Factors Influencing Behavioural Intention to Adopt the E-AgriFinance App Among Farmers: Extended UTAUT With Technology Readiness

Factors Influencing Behavioural Intention to Adopt the E-AgriFinance App Among Farmers: Extended UTAUT With Technology Readiness

Quistina Omar, Ching Seng Yap, Khin Than Myint, Poh Ling Ho, William Keling
Copyright: © 2022 |Pages: 17
DOI: 10.4018/IJTD.304383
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This study examines the factors influencing behavioral intention of farmers to adopt a mobile agricultural finance application called e-AgriFinance. This study develops the conceptual framework from the Unified Theory of Acceptance and Use of Technology (UTAUT) and technology readiness. Via a questionnaire survey, data were collected from 278 farmers who are producing the three major crops, namely oil palm, rubber, and cocoa in Sarawak, Malaysia. The partial least squares structural equation modeling (PLS-SEM) technique with R plspm package was employed to analyze the data. The research revealed that the motivator dimension of technology readiness affects all the four UTAUT factors: performance expectancy, effort expectancy, social influence, and facilitating conditions but the inhibitor dimension negatively affects only two factors: performance expectancy and social influence. Besides, all the four UTAUT factors are found to be positively related to farmers’ behavioral intention to adopt the e-AgriFinance app, with social influence being the relatively strongest factor.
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For many years, the agriculture industry has served as the pillar of the Malaysian economy, producing agricultural products for home consumption, and earning foreign income (Dardak, 2015). After Indonesia, Malaysia is the world's second-largest producer and exporter of palm oil (International Trade Administration, 2021). In 2020, palm oil was the most important contributor in the agriculture sector with 37.1% of the gross value added generated followed by rubber with 2.5% (Department of Statistics Malaysia, 2021). Moreover, the agriculture sector in Malaysia provided employment to 1.566 million people or 10.5% of the total lobor force in 2020 (Department of Statistics Malaysia, 2021). In this connection, digital technologies have the capability to provide economic benefits to farmers through increased connectivity (Henry, 2019). Connectivity is not only about getting information but also about receiving services. For instance, mobile banking provides smallholder farmers access to conventional financial services including deposits and loans, which are normally unavailable to them (Sunga, 2017). Besides, even though agricultural apps have been implemented in some developed and developing countries (Daum et al., 2018), an integration of agriculture and finance application is rare, especially in the context of Malaysia.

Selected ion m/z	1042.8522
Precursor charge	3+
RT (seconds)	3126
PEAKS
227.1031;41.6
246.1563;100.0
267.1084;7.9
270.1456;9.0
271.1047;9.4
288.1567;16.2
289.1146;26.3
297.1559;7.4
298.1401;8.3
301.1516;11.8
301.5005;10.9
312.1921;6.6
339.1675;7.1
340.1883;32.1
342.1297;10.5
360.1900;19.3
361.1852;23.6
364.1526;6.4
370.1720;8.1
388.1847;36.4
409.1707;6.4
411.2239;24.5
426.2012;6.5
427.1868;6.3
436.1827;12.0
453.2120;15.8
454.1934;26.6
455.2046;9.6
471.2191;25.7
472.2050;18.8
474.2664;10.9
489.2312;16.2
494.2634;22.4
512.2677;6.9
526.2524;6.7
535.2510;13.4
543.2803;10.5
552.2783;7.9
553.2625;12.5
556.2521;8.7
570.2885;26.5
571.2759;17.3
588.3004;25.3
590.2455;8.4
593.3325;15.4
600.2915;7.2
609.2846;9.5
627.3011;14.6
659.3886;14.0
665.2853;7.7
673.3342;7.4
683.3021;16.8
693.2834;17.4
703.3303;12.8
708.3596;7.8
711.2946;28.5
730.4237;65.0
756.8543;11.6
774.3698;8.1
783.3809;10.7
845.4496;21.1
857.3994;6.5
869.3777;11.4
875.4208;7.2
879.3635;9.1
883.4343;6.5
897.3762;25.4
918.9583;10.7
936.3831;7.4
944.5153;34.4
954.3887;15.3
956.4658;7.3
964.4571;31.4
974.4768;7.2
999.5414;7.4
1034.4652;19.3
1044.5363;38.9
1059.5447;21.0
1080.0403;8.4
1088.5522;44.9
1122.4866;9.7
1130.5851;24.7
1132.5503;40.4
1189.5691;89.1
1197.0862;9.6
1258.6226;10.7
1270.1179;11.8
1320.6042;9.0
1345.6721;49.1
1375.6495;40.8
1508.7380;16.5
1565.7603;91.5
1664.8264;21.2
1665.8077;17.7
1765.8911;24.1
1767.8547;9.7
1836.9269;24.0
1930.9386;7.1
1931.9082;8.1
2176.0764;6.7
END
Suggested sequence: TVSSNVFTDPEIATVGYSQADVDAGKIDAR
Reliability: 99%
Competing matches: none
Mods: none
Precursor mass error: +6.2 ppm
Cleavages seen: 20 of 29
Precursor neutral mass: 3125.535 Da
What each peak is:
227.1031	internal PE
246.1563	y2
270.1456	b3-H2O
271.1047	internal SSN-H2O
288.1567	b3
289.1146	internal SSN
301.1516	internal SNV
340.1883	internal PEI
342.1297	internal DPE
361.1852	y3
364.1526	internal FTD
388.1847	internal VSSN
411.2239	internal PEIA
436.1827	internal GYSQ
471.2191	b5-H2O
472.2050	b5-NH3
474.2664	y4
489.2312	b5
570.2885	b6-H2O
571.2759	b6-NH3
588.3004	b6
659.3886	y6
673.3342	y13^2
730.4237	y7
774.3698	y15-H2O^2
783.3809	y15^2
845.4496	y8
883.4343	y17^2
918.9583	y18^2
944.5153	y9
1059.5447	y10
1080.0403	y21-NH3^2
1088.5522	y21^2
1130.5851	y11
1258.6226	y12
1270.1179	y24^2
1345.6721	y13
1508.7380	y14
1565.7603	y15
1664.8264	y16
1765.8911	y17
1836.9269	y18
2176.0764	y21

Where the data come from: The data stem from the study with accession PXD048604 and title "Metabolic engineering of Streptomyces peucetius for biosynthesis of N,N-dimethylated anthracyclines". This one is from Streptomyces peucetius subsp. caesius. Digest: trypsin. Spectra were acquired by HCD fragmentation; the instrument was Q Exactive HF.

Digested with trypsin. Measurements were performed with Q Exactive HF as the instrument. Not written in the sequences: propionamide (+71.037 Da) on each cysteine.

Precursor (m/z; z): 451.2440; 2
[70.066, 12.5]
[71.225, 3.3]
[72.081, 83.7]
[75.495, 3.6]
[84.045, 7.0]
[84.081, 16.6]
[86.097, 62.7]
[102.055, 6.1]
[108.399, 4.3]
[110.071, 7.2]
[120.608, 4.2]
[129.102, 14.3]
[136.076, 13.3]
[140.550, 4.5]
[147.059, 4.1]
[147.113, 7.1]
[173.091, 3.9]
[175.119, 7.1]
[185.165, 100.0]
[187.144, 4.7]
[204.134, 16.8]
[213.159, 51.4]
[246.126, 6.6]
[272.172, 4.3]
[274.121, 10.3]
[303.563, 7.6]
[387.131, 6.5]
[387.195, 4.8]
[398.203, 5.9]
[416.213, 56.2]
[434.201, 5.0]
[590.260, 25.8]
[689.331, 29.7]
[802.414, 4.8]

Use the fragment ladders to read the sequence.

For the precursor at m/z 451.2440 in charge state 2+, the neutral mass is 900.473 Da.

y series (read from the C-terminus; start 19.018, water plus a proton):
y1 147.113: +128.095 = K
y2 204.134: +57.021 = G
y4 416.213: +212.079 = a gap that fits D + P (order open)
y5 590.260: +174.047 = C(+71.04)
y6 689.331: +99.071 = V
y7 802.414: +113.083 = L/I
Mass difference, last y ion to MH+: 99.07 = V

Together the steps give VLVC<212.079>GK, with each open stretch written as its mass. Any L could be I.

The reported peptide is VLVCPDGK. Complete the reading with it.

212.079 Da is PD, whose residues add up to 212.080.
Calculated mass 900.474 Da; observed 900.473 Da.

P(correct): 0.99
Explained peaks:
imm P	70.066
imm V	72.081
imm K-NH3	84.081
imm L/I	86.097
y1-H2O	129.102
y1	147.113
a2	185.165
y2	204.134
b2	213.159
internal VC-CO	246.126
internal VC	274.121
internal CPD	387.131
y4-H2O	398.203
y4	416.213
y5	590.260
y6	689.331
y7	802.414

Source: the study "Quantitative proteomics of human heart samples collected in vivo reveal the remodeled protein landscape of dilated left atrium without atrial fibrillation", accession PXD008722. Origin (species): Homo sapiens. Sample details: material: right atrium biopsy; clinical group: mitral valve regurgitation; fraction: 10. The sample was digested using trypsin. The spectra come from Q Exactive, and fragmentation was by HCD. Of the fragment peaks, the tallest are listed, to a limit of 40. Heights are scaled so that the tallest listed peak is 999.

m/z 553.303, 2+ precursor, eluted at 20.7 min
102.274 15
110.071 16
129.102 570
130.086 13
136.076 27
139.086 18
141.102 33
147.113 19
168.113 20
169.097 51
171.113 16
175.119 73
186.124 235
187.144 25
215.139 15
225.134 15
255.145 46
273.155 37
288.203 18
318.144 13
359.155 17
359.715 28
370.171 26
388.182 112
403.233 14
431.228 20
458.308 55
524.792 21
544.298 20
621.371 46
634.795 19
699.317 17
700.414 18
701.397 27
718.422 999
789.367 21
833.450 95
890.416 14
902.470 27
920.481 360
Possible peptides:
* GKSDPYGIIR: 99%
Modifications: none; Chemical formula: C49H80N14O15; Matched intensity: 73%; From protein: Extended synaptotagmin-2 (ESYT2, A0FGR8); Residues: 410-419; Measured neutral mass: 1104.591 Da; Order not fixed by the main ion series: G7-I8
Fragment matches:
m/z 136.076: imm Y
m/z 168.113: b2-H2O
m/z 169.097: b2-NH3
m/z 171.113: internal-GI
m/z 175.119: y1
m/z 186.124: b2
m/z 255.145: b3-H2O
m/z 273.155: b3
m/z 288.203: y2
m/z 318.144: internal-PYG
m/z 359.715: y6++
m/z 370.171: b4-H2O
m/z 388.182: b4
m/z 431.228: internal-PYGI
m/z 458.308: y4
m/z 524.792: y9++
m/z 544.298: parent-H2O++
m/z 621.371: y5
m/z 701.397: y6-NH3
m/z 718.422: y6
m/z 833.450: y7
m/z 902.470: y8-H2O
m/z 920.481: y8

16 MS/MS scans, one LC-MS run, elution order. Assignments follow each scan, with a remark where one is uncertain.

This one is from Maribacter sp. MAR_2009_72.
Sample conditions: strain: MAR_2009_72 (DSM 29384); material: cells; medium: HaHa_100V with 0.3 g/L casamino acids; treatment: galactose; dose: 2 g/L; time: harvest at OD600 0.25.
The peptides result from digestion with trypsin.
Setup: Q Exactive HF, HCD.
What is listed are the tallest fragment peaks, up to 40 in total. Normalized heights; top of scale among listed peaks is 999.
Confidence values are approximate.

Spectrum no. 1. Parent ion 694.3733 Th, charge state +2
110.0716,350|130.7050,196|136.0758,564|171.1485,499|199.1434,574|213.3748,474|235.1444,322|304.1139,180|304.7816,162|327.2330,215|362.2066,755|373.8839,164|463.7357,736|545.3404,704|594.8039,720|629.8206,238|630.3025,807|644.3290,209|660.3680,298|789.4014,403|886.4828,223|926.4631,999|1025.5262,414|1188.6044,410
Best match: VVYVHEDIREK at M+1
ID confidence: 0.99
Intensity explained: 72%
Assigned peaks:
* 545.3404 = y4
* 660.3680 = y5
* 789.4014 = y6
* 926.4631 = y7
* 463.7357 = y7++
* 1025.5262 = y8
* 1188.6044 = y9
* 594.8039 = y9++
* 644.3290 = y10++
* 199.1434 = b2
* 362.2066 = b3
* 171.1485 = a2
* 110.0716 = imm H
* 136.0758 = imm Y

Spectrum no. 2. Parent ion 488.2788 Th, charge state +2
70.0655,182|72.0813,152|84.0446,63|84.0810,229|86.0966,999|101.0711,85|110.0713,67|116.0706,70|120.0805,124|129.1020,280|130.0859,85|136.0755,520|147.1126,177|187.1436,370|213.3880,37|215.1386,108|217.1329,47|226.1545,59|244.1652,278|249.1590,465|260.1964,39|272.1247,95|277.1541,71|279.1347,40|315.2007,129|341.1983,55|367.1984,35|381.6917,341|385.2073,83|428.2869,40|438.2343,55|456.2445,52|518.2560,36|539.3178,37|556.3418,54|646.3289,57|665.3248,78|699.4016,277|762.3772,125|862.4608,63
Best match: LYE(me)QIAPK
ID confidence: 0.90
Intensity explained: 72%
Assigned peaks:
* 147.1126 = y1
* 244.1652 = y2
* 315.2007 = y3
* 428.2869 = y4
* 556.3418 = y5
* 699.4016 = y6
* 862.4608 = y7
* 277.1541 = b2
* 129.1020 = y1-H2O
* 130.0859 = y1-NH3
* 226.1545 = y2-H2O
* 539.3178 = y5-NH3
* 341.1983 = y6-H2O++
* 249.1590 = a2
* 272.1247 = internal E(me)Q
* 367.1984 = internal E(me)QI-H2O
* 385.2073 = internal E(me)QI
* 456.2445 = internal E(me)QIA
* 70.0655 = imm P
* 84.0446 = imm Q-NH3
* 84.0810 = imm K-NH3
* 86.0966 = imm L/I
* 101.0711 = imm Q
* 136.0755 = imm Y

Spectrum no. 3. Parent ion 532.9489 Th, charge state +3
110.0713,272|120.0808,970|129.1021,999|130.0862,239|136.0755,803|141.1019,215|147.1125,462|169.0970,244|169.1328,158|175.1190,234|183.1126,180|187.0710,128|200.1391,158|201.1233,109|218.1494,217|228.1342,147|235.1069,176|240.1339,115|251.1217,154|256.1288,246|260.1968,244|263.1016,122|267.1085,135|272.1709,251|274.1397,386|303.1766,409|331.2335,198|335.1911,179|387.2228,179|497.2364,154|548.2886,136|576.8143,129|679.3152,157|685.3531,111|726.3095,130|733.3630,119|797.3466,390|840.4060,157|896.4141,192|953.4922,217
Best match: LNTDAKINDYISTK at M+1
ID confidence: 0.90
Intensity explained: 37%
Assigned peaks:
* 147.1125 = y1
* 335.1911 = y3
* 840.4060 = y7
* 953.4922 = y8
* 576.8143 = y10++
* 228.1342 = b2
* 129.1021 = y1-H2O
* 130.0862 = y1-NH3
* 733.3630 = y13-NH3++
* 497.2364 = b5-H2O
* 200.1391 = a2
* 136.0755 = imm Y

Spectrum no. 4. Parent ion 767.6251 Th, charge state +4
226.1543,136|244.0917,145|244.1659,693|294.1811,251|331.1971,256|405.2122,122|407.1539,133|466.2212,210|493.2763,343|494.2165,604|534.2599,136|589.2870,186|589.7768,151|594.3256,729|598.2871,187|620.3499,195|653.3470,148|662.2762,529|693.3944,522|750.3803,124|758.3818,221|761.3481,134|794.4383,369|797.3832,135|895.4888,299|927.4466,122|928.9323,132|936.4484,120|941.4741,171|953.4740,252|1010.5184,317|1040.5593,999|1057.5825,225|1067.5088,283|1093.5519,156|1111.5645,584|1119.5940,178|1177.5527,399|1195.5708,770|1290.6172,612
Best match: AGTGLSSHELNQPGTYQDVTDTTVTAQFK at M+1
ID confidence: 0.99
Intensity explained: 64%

Being the largest state in Malaysia in terms of land area, Sarawak aims to ensure that no one will be left behind in the state’s overall development especially those in the rural areas (Lim, 2022). Owing to this, the Sarawak government has developed a mission to transition the state into a digital economy utilising intelligent solutions such as robotics and artificial intelligence to boost the manufacturing sector, particularly food production and modern agriculture (Ogilvy, 2017). Agriculture is one of the major areas which plays a crucial role in poverty eradication and improvement of rural livelihoods (Dardak, 2017). As a result, there is an on-going need to significantly increase the economy's growth in this area.

The Sarawak government recognises agriculture as the primary source of income for rural residents and is committed to assisting them through implementation of digital infrastructure. The farmers in Sarawak, on the other hand, face some challenges, including being widely dispersed due to the state's vast geographical area. Sarawak's rural farmers, who are dispersed around the state, can benefit from digitalisation (Sengupta and Sharma, 2019), in which rural development is limited by distance, reducing knowledge of the nature of rural poverty, and preventing rural people's access to services and amenities in or near metropolitan centres (Windle & Cramb, 1997). Furthermore, farmers rely heavily on intermediaries who act as a conduit between farmers, dealers, and final markets. Farmers' profits are likewise limited by intermediate distributors (Kundu et al., 2017). As a result, farmers may benefit from adopting mobile agricultural finance apps to communicate with one another and trade directly with marketplaces to obtain a better price by mitigating the influence of intermediaries. The digital divide and technology barriers between urban and rural areas in Sarawak have been cited as possible drivers to the country's expanding socio-economic disparity (Lai, 2018). In relation to this, the technology readiness is viewed as an important factor that affects farmers’ perception of digital technology applications and their subsequent adoption.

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